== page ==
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VentureBeat has emerged triumphant from CES 2013, with only one writer stricken with a mysterious convention illness. The past week went by like a whirlwind, but now that we have some time (and distance) away from Las Vegas, we can finally sit back and take a look at what worked best at this year’s show.
Fitness gadget pioneer Fitbit came out swinging at CES this year, after being overshadowed by Jawbone and Nike’s wristbands. The $99 Fitbit Flex brings most of the company’s health tracking capabilities (sans stair counting) to a device that you can wear with you all day. The Flex makes Fitbit the most versatile health gadget company for consumers. If you don’t like wearing a wristband, you can always opt for the Fitbit One. I’ve found Fitbit’s data management to be the best of all the fitness gadgets, so I’m eager to put the Flex through its paces soon. — Devindra Hardawar
Fujifilm’s sleek X100S camera
While many hot new cameras debuted at CES, one really caught our attention. Fujifim’s X100S digital camera claims to have one of the world’s fastest autofocus on a camera at 0.08 seconds. The X100S is the successor to the well-regarded X100, with sales of 130,000 cameras worldwide since its launch. The outside of the X100S might have a retro look, but the inside is brimming with power. It features a 16.3-megapixel APS-C X-Trans CMOS II sensor and a fast EXR Processor II, both of which should ensure better noise reduction and all-around crisper photos. The X100S runs $1,300 and should be available in late March. — Sean Ludwig
Movea’s indoor smartphone location sensing
Movea showed off a way to use a phone’s existing sensors — an acclerometer, magnetometer, gyroscope, Wi-Fi, and global-positioning system (GPS) satellite data. At the Las Vegas Hotel, Movea’s Dave Rothenberg showed me how his company created software that could calculate a route through the middle of the hotel, up the elevators to the sixth floor, and to the appropriate room.
Rothenberg’s Samsung Galaxy III smartphone showed the path the whole way, though it had to halt a couple of times to fix its bearings. As we rose in the elevator, Movea’s software figured out (using the pressure sensor in the Galaxy III) which floor we were on, and it prompted us to get off when we hit the sixth floor. The company retrieved the indoor map from the hotel’s own blueprints. The system does this in places where there is no GPS signal by estimating the length of your steps, given your height. This won’t work in uncontrolled environments yet, but indoor location isn’t so crazy an idea as phones become equipped with more and more sensors. — Dean Takahashi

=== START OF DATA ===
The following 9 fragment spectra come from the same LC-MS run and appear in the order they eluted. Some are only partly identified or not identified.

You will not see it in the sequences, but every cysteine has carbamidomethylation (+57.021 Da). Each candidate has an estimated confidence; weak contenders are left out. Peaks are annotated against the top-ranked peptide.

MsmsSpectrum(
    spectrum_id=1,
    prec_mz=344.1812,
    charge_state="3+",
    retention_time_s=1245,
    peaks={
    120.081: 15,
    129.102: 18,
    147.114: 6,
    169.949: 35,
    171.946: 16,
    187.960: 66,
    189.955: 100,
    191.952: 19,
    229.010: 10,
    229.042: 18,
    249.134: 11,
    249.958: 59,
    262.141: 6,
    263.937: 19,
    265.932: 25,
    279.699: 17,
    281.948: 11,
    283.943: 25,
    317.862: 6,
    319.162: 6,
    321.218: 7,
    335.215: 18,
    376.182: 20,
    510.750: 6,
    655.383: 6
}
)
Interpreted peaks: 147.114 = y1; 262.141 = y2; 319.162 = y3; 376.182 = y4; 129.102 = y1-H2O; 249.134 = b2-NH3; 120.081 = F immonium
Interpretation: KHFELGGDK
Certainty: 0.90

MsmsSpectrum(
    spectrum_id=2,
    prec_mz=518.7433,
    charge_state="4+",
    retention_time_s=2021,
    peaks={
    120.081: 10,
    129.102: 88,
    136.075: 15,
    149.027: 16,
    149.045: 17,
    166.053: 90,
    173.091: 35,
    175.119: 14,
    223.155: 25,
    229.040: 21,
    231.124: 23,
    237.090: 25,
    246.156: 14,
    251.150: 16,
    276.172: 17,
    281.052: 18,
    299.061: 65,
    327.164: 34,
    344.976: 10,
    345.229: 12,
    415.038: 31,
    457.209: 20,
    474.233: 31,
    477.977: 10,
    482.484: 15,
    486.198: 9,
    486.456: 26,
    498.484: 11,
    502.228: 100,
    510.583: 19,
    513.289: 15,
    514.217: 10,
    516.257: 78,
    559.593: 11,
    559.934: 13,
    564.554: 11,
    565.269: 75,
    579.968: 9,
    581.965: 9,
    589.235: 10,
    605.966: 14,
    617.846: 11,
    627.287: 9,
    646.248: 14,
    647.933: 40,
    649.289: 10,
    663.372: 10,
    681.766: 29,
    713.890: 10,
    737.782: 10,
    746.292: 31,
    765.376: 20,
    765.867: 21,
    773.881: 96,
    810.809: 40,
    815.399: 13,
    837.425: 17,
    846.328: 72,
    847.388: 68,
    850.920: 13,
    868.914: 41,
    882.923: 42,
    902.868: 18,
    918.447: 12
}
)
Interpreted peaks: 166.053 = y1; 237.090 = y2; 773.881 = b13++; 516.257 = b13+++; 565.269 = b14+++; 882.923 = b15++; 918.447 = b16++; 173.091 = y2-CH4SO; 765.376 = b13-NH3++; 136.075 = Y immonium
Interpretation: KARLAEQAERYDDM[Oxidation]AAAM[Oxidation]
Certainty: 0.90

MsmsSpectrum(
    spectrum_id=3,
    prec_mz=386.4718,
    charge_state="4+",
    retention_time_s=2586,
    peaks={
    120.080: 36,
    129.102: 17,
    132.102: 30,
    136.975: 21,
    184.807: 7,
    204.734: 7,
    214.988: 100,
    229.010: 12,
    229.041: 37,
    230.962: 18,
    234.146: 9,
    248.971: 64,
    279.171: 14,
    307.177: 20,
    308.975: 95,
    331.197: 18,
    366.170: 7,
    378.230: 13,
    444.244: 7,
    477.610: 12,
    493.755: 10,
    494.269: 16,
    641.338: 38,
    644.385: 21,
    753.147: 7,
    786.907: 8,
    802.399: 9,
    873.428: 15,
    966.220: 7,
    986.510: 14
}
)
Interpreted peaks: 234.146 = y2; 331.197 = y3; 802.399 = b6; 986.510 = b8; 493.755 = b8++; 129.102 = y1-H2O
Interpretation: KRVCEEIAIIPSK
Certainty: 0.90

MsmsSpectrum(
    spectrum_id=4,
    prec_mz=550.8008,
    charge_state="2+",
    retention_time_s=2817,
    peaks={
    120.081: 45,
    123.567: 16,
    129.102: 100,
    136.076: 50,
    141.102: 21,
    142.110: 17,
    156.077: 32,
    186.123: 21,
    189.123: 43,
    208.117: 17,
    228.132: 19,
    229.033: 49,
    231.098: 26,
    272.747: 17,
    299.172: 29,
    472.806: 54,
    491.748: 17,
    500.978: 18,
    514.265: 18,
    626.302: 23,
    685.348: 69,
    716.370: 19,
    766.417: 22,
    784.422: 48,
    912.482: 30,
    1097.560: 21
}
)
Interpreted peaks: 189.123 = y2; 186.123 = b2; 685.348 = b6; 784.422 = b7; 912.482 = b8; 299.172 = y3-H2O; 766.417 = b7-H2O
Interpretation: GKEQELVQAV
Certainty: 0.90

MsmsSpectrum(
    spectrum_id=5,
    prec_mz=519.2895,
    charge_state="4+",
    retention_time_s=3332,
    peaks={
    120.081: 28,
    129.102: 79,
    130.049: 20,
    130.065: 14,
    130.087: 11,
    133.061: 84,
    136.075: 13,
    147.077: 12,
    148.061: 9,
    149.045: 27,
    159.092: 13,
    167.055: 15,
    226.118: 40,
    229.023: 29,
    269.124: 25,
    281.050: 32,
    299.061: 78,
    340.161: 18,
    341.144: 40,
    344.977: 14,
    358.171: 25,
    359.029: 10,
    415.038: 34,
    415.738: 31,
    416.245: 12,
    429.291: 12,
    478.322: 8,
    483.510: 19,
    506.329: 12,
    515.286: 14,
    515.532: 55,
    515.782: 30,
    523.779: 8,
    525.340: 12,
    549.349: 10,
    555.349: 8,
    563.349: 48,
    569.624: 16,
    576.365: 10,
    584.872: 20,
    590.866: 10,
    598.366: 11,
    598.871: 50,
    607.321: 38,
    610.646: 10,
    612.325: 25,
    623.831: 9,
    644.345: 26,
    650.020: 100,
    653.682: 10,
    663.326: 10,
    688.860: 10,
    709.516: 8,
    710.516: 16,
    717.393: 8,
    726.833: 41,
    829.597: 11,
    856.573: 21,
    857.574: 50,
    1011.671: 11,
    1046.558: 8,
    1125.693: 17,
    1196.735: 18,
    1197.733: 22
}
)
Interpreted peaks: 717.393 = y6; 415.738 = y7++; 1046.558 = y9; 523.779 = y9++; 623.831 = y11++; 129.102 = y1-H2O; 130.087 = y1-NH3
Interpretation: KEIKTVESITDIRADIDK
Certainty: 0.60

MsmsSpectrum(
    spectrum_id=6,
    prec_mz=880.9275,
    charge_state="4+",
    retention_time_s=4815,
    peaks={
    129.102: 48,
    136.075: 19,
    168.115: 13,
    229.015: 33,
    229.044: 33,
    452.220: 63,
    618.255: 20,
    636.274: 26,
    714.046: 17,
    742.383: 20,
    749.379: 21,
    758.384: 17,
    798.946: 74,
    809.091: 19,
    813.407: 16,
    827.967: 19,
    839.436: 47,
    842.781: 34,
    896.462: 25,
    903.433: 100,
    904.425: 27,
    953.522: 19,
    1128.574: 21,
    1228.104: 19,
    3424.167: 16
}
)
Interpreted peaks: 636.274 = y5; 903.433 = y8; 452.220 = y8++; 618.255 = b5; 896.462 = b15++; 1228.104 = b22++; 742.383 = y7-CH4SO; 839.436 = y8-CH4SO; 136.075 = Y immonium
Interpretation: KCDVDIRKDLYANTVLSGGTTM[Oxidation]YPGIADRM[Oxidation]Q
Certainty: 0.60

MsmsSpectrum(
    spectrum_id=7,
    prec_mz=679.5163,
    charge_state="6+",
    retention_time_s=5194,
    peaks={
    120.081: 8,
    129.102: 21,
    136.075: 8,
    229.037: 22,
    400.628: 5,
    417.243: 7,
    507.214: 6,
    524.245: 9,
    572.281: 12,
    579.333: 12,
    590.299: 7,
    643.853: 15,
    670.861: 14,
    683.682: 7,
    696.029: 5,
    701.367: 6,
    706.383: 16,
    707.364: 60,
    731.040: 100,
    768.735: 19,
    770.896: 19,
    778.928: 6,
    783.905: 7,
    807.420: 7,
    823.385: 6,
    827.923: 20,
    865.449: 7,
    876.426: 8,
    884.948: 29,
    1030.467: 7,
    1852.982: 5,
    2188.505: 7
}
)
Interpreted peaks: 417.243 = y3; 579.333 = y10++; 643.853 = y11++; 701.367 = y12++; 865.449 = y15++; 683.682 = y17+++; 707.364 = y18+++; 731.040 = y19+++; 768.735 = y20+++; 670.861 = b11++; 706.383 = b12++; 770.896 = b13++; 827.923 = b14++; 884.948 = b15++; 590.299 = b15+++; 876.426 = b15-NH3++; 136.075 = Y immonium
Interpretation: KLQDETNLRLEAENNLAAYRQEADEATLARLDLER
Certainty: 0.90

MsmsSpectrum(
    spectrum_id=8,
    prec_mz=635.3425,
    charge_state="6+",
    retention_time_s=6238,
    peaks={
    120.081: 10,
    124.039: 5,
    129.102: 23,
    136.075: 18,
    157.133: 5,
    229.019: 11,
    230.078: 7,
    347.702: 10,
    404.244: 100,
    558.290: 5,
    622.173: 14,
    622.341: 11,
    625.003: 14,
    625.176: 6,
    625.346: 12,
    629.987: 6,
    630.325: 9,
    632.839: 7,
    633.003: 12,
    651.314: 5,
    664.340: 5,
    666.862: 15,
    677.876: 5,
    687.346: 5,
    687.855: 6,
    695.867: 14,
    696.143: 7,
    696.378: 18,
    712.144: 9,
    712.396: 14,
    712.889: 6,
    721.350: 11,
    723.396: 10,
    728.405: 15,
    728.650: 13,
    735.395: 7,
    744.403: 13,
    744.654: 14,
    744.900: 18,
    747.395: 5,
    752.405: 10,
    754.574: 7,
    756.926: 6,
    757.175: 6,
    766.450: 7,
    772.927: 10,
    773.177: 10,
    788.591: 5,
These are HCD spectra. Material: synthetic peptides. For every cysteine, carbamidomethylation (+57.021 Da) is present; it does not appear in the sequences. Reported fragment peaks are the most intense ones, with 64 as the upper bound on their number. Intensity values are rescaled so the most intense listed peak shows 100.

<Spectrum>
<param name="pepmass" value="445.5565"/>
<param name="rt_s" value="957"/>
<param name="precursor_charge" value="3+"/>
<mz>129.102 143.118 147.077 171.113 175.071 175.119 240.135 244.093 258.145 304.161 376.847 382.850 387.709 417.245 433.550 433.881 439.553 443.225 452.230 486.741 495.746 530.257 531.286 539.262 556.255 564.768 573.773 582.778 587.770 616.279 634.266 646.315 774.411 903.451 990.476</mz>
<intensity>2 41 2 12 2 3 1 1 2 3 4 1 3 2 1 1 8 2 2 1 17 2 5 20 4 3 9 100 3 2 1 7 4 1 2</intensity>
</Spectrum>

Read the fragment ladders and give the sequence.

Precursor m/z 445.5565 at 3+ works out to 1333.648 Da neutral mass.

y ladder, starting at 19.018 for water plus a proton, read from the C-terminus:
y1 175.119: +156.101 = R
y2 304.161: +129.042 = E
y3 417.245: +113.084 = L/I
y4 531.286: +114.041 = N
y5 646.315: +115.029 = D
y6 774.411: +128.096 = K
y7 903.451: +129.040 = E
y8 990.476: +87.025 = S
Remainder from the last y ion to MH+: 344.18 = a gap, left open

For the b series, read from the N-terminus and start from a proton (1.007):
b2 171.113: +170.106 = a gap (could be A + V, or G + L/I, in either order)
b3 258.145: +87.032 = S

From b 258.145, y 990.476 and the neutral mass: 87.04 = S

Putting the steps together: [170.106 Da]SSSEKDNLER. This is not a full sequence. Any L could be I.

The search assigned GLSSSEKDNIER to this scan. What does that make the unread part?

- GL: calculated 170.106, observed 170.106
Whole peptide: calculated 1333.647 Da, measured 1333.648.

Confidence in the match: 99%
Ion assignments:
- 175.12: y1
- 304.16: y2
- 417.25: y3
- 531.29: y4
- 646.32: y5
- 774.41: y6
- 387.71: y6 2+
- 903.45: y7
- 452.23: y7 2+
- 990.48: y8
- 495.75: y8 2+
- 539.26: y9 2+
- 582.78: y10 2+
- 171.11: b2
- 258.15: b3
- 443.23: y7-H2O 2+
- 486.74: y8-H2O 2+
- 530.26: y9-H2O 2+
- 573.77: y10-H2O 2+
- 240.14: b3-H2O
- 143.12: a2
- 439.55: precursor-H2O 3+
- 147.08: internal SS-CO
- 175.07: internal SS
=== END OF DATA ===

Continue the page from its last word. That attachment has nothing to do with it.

Muse’s brain-bending headband
Muse’s Indiegogo-funded headband claims to measure your brain waves related to focus and relaxation. We had previously heard about Muse’s progress, but it was different seeing it in person. I tested it out, and as Muse claims, a program on a screen in front of you shows your brain activity in real time. As I focused more, the app onscreen showed more snow falling down, and as I relaxed more the sky turned clear. What was particularly revealing is that as I talked to different people, my brain activity levels changed, showing that some people engaged with me better than others. — Sean Ludwig
Oculus Rift makes virtual reality … a reality
The Oculus Rift VR headset is in prototype form and the final is expected to ship this March. But it already looks great. Once you put these bulky virtual reality googles on, it immerses you inside a gaming world. When you move your head, the imagery changes rapidly enough to match what you would expect in normal life. I donned the headset and walked around a medieval village built with Epic Games’ Unreal Engine. There was no lag between my movements and the changing imagery, and so I didn’t get motion sickness, as is common with many other virtual-reality headsets.
Some famous game developers such as id Software’s John Carmack and Valve’s Mike Abrash have expressed interest in this. If it gets support from game developers, it might be a really compelling shift in the you play games. For instance, you might hold a controller in your hand. But if you look down inside the game, you’ll see that you’re holding a sword. That adds to the illusion. You can control your movement with the controller, which is so intuitive for gamers so that they can use it without seeing their hands. This is one small step on the way to the virtual reality of the Star Trek Holodeck, where you can’t tell what’s real and what’s not. — Dean Takahashi
Pebble’s smartwatch is finally here